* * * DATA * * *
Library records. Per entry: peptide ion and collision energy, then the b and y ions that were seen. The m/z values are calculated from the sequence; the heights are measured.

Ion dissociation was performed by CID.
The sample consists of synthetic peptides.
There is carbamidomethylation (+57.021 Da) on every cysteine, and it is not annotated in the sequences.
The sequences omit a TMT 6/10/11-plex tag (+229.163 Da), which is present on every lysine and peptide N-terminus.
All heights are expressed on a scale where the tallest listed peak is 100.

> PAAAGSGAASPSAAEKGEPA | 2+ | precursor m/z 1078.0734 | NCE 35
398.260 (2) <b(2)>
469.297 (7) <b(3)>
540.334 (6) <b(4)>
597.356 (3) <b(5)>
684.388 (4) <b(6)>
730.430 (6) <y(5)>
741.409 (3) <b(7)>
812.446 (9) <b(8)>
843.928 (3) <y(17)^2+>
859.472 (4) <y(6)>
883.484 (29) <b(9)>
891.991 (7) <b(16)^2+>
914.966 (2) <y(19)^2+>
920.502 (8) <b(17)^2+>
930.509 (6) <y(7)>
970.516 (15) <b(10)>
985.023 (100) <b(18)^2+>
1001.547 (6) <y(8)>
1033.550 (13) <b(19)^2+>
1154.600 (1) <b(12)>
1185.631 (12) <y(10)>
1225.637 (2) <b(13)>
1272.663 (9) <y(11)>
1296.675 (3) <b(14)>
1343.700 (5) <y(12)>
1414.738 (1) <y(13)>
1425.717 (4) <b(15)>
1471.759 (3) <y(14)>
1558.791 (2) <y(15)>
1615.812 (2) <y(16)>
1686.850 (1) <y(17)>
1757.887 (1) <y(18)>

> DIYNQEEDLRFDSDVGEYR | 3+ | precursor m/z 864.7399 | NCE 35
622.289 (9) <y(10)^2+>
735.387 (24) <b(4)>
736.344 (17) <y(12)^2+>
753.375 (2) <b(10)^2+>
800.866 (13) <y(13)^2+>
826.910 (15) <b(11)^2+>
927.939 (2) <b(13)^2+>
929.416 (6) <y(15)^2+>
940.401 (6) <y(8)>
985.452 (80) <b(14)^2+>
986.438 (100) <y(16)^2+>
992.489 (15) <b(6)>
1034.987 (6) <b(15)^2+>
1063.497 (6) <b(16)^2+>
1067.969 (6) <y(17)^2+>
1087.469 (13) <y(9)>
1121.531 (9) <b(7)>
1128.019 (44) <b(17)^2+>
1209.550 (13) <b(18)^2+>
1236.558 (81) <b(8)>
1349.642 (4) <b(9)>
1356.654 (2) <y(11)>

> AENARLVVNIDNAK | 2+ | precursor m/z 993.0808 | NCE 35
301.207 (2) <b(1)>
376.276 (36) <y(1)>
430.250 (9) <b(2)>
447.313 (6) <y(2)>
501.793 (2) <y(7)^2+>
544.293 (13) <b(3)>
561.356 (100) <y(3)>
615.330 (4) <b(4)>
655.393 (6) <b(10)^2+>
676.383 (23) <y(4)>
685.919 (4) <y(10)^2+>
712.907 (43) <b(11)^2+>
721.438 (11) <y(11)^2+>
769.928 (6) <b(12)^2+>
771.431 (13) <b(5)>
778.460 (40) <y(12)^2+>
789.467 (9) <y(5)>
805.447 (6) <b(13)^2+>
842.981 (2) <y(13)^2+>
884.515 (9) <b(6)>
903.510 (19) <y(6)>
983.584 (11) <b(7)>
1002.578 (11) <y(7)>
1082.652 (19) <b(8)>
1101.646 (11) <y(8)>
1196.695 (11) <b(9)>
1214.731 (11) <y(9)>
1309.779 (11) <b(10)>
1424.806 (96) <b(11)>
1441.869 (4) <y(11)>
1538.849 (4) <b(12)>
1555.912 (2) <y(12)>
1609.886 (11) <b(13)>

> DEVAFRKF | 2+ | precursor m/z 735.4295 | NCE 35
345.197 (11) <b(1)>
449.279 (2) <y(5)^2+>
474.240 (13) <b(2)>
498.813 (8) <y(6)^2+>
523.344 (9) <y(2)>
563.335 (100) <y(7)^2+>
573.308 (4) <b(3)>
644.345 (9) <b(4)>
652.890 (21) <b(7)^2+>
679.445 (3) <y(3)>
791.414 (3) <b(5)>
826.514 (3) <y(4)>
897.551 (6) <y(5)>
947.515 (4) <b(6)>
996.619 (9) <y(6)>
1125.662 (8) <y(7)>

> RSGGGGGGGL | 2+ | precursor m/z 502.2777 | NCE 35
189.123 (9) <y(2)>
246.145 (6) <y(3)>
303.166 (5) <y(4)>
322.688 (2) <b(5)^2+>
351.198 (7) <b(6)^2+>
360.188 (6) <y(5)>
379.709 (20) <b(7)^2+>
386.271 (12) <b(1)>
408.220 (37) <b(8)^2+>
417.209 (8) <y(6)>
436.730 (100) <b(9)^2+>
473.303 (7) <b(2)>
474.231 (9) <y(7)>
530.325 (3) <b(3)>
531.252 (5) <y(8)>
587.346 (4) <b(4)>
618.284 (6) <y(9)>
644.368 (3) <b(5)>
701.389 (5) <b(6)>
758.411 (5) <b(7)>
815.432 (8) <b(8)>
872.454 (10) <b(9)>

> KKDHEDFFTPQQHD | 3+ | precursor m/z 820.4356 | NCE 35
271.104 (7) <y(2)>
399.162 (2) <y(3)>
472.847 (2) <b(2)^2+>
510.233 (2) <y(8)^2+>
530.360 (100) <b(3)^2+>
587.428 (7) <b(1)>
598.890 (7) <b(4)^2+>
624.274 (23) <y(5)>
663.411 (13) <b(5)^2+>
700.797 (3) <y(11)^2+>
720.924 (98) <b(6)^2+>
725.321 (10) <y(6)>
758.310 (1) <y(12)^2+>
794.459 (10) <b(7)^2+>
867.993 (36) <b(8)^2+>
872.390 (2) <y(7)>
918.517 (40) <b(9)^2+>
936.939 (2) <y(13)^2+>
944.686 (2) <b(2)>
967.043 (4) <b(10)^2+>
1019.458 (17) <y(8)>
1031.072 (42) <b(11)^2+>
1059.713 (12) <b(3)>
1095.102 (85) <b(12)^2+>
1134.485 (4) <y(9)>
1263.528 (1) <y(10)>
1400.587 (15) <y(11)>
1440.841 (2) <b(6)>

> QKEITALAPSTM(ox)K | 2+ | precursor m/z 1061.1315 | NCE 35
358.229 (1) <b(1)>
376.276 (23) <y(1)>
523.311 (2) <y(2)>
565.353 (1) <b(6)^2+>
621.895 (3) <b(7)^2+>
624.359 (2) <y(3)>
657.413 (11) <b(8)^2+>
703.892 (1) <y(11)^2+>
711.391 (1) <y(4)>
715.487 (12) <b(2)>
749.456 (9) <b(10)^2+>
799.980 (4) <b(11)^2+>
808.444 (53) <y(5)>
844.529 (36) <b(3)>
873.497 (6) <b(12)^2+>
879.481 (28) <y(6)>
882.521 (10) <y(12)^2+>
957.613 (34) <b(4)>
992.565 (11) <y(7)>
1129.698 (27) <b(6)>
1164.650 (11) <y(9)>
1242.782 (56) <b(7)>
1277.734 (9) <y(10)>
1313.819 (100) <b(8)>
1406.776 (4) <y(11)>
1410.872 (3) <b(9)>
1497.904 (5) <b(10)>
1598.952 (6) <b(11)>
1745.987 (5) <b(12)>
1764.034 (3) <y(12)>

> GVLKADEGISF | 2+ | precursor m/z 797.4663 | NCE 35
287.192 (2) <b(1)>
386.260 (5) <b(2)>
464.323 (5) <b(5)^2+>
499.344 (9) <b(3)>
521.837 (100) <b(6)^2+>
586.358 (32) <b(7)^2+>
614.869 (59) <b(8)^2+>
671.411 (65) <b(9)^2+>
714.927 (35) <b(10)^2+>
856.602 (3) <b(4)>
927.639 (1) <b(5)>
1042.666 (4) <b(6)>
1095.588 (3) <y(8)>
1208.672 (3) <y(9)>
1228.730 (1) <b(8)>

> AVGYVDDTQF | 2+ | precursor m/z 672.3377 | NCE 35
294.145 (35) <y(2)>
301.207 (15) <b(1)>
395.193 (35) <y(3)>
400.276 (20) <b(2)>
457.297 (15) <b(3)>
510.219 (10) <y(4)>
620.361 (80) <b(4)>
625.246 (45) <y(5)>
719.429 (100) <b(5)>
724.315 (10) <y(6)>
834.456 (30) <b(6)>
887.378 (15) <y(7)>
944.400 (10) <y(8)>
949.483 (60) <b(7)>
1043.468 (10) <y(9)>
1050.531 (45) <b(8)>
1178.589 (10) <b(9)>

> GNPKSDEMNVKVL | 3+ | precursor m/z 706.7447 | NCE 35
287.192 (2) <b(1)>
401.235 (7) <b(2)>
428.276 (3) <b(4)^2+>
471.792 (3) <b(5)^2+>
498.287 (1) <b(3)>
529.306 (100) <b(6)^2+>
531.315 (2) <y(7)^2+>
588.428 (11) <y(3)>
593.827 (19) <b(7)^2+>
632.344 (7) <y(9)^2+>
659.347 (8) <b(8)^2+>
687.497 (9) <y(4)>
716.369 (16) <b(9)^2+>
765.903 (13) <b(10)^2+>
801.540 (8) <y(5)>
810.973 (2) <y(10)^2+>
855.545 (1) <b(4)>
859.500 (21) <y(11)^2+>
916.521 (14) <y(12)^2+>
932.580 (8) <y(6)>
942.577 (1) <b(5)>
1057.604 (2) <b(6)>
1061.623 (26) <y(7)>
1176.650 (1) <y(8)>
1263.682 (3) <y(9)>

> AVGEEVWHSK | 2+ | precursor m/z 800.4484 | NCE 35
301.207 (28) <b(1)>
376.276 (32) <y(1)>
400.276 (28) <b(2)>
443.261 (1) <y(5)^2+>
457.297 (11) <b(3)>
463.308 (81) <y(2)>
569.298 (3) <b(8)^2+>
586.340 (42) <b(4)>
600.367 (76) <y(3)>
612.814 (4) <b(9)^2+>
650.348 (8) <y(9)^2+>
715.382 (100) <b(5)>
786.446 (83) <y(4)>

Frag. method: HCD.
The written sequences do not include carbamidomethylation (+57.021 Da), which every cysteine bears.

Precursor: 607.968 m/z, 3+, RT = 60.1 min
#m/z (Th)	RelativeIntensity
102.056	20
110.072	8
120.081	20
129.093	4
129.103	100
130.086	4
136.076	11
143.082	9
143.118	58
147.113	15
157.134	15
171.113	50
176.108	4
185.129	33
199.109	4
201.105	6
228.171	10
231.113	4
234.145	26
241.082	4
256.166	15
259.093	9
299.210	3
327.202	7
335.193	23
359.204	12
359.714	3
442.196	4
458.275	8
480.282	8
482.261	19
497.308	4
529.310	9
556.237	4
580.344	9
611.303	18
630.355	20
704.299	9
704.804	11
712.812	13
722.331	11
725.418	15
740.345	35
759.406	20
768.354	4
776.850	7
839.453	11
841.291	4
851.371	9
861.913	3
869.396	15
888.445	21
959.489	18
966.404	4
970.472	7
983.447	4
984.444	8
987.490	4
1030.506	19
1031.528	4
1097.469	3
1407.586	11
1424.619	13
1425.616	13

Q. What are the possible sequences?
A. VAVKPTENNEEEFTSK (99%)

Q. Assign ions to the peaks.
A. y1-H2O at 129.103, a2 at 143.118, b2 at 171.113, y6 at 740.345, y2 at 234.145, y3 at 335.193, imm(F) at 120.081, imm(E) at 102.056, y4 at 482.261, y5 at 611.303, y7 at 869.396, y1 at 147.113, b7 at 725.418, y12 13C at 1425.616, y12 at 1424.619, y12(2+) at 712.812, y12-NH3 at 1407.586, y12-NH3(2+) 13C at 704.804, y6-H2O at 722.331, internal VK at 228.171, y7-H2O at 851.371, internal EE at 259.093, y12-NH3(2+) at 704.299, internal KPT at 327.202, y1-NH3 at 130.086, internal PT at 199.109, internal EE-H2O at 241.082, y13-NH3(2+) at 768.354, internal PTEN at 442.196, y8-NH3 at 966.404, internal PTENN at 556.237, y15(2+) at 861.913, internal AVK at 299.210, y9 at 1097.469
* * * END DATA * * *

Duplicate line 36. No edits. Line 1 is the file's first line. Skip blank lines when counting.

1558.791 (2) <y(15)>